Haiti: Jean-Claude 'Baby Doc' Duvalier Returns from Exile - TIME
In the past 12 months, Haiti — already the western hemisphere's economic basket case — has suffered an epic earthquake that according to latest estimates killed more than 250,000 people and leveled the country's infrastructure, a cholera epidemic that has claimed thousands more lives and a powder-keg political crisis tied to the fraud-tainted Nov. 28 presidential election. (See pictures of Haiti's cholera outbreak.)
All the country needed now was the return of a brutal exiled dictator.
"I came to help my country," the 59-year-old former despot declared as some 2,000 of his supporters met him at the airport. But it's hard to imagine how Duvalier's reappearance, which Haitian officials insist took them by surprise, could do anything more than throw Haiti into even deeper turmoil as it tries to rebuild after last year's disaster. (See TIME's exclusive pictures from the Haiti earthquake.)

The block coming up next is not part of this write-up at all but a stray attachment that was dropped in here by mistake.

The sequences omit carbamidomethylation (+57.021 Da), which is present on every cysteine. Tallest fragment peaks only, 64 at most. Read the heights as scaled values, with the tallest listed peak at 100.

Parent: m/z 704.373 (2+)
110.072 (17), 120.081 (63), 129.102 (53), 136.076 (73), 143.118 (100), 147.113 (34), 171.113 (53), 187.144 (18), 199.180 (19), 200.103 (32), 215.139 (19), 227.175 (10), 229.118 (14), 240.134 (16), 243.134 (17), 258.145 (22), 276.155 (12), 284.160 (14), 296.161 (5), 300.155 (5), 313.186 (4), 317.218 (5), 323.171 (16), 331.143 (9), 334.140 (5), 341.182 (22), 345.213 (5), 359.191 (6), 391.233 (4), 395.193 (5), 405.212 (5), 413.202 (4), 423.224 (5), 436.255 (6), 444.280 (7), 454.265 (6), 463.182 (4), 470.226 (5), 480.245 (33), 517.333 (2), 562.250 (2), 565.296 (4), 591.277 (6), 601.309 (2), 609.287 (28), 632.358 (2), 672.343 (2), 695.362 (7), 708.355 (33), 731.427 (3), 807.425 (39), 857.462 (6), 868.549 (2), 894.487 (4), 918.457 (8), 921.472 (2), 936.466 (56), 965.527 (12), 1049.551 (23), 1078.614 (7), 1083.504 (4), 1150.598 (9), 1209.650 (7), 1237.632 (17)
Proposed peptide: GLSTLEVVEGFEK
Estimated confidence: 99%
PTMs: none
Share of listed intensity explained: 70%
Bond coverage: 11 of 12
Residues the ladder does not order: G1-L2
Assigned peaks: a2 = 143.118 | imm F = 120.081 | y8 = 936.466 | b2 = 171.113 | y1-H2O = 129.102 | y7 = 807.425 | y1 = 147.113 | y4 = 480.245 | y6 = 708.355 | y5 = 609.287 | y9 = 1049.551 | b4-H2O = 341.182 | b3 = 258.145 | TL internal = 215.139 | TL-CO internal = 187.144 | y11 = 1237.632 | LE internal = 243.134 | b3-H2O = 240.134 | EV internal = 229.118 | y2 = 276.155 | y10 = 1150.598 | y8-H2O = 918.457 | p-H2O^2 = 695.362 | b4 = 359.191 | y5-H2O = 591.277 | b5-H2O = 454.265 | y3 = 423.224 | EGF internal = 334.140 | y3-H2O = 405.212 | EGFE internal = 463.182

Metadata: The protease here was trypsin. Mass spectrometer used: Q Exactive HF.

The question now is, Who if anyone in this standoff benefits from the sudden presence of Duvalier? Some Haitian pundits on Sunday said it might be meant to compel Préval to acquiesce to international demands to sacrifice Célestin. But it's hard to believe, even under Sarkozy, that France and the international community would stoop so low diplomatically as to encourage Duvalier to return to Haiti for that purpose. Others suggested that Duvalier's return instead gives Préval leverage by showing the international powers how much more turbulent things can get if they keep messing with the Haitian President. But again, could even Préval be cynical enough to open the door to one of the 20th century's most notorious dictators for that kind of political gain? Either way, sources close to Duvalier told reporters Sunday that he'd entered Haiti on a diplomatic passport — but if so, it was unclear which country had issued it to him. (See the early days of Baby Doc's life in exile in France.)